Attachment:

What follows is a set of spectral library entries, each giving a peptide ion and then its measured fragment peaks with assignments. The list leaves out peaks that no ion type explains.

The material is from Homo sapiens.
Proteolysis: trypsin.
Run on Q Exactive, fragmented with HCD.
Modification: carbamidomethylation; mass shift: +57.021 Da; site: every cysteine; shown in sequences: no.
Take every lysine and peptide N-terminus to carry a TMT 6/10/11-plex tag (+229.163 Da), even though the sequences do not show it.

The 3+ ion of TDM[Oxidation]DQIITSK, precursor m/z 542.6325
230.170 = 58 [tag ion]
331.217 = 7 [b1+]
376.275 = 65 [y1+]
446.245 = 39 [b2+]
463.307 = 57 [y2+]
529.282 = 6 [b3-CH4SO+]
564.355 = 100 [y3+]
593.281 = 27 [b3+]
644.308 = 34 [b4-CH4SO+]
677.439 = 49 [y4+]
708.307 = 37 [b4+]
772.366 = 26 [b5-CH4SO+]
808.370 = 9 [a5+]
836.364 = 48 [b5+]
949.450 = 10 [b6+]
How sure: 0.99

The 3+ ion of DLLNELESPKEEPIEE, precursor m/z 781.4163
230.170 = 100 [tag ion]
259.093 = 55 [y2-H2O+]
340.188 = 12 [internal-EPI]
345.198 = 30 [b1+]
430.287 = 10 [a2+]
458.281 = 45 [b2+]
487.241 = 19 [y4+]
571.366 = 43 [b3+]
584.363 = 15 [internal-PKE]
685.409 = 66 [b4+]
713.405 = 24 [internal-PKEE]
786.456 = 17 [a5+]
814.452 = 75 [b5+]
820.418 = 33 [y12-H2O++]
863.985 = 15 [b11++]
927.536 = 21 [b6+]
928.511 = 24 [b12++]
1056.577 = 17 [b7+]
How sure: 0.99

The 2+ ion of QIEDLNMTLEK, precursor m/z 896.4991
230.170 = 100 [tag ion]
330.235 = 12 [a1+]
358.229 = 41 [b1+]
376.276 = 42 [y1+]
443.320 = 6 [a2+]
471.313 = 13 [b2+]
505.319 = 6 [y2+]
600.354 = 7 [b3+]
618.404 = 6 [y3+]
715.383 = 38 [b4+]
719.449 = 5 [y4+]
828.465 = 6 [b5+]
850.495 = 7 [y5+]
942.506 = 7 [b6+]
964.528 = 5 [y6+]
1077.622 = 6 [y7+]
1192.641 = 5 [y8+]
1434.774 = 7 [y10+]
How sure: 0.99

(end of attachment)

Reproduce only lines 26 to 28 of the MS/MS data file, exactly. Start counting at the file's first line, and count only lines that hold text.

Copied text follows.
259.093 = 55 [y2-H2O+]
340.188 = 12 [internal-EPI]
345.198 = 30 [b1+]